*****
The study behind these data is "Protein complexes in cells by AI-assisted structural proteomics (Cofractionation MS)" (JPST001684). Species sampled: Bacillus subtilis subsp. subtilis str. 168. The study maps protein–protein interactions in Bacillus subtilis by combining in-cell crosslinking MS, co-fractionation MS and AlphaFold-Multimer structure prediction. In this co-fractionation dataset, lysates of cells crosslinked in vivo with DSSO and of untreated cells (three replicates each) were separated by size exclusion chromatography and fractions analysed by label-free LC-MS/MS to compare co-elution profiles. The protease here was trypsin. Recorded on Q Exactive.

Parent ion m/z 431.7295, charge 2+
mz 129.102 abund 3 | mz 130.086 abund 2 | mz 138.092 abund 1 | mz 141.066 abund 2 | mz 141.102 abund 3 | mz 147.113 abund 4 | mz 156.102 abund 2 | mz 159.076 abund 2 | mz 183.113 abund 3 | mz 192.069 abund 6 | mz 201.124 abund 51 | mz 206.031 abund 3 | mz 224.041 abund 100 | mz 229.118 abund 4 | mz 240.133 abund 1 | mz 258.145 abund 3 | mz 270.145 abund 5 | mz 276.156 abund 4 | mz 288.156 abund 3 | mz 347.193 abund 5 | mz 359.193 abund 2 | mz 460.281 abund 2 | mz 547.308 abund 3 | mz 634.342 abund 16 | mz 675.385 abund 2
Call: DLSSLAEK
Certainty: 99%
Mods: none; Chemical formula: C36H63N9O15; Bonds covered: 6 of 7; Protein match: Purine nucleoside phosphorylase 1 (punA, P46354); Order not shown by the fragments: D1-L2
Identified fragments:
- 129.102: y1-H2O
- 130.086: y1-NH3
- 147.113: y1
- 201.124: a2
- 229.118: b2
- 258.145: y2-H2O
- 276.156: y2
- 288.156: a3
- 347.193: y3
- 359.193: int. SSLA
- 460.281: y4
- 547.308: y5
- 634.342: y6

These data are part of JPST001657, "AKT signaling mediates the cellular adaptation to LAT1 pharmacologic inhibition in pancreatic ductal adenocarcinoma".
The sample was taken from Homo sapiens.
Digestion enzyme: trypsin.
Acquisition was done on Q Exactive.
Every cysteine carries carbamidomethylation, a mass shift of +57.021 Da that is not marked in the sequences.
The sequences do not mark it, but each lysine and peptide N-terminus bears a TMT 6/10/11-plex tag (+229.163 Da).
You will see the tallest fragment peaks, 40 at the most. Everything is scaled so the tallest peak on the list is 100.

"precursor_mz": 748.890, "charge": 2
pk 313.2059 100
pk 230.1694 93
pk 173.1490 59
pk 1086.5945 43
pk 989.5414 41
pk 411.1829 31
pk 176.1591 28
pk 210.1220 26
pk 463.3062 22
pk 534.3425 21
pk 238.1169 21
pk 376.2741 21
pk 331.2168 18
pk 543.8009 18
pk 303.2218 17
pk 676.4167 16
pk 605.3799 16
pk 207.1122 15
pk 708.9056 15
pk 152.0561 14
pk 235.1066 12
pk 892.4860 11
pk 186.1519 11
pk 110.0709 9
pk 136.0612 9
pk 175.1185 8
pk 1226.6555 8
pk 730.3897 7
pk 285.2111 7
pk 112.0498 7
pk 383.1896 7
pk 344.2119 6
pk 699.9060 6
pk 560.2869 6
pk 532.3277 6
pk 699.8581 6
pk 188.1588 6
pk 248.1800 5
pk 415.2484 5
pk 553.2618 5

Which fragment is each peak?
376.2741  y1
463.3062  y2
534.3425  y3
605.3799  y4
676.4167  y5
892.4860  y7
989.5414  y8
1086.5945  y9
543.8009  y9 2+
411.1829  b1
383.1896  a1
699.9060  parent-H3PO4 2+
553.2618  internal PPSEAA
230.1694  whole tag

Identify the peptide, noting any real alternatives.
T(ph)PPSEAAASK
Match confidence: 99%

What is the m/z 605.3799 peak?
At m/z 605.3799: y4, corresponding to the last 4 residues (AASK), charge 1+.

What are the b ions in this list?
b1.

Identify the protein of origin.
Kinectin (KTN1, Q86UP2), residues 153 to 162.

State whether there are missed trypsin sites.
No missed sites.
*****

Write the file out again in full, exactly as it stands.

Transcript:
The study behind these data is "Protein complexes in cells by AI-assisted structural proteomics (Cofractionation MS)" (JPST001684). Species sampled: Bacillus subtilis subsp. subtilis str. 168. The study maps protein–protein interactions in Bacillus subtilis by combining in-cell crosslinking MS, co-fractionation MS and AlphaFold-Multimer structure prediction. In this co-fractionation dataset, lysates of cells crosslinked in vivo with DSSO and of untreated cells (three replicates each) were separated by size exclusion chromatography and fractions analysed by label-free LC-MS/MS to compare co-elution profiles. The protease here was trypsin. Recorded on Q Exactive.

Parent ion m/z 431.7295, charge 2+
mz 129.102 abund 3 | mz 130.086 abund 2 | mz 138.092 abund 1 | mz 141.066 abund 2 | mz 141.102 abund 3 | mz 147.113 abund 4 | mz 156.102 abund 2 | mz 159.076 abund 2 | mz 183.113 abund 3 | mz 192.069 abund 6 | mz 201.124 abund 51 | mz 206.031 abund 3 | mz 224.041 abund 100 | mz 229.118 abund 4 | mz 240.133 abund 1 | mz 258.145 abund 3 | mz 270.145 abund 5 | mz 276.156 abund 4 | mz 288.156 abund 3 | mz 347.193 abund 5 | mz 359.193 abund 2 | mz 460.281 abund 2 | mz 547.308 abund 3 | mz 634.342 abund 16 | mz 675.385 abund 2
Call: DLSSLAEK
Certainty: 99%
Mods: none; Chemical formula: C36H63N9O15; Bonds covered: 6 of 7; Protein match: Purine nucleoside phosphorylase 1 (punA, P46354); Order not shown by the fragments: D1-L2
Identified fragments:
- 129.102: y1-H2O
- 130.086: y1-NH3
- 147.113: y1
- 201.124: a2
- 229.118: b2
- 258.145: y2-H2O
- 276.156: y2
- 288.156: a3
- 347.193: y3
- 359.193: int. SSLA
- 460.281: y4
- 547.308: y5
- 634.342: y6

These data are part of JPST001657, "AKT signaling mediates the cellular adaptation to LAT1 pharmacologic inhibition in pancreatic ductal adenocarcinoma".
The sample was taken from Homo sapiens.
Digestion enzyme: trypsin.
Acquisition was done on Q Exactive.
Every cysteine carries carbamidomethylation, a mass shift of +57.021 Da that is not marked in the sequences.
The sequences do not mark it, but each lysine and peptide N-terminus bears a TMT 6/10/11-plex tag (+229.163 Da).
You will see the tallest fragment peaks, 40 at the most. Everything is scaled so the tallest peak on the list is 100.

"precursor_mz": 748.890, "charge": 2
pk 313.2059 100
pk 230.1694 93
pk 173.1490 59
pk 1086.5945 43
pk 989.5414 41
pk 411.1829 31
pk 176.1591 28
pk 210.1220 26
pk 463.3062 22
pk 534.3425 21
pk 238.1169 21
pk 376.2741 21
pk 331.2168 18
pk 543.8009 18
pk 303.2218 17
pk 676.4167 16
pk 605.3799 16
pk 207.1122 15
pk 708.9056 15
pk 152.0561 14
pk 235.1066 12
pk 892.4860 11
pk 186.1519 11
pk 110.0709 9
pk 136.0612 9
pk 175.1185 8
pk 1226.6555 8
pk 730.3897 7
pk 285.2111 7
pk 112.0498 7
pk 383.1896 7
pk 344.2119 6
pk 699.9060 6
pk 560.2869 6
pk 532.3277 6
pk 699.8581 6
pk 188.1588 6
pk 248.1800 5
pk 415.2484 5
pk 553.2618 5

Which fragment is each peak?
376.2741  y1
463.3062  y2
534.3425  y3
605.3799  y4
676.4167  y5
892.4860  y7
989.5414  y8
1086.5945  y9
543.8009  y9 2+
411.1829  b1
383.1896  a1
699.9060  parent-H3PO4 2+
553.2618  internal PPSEAA
230.1694  whole tag

Identify the peptide, noting any real alternatives.
T(ph)PPSEAAASK
Match confidence: 99%

What is the m/z 605.3799 peak?
At m/z 605.3799: y4, corresponding to the last 4 residues (AASK), charge 1+.

What are the b ions in this list?
b1.

Identify the protein of origin.
Kinectin (KTN1, Q86UP2), residues 153 to 162.

State whether there are missed trypsin sites.
No missed sites.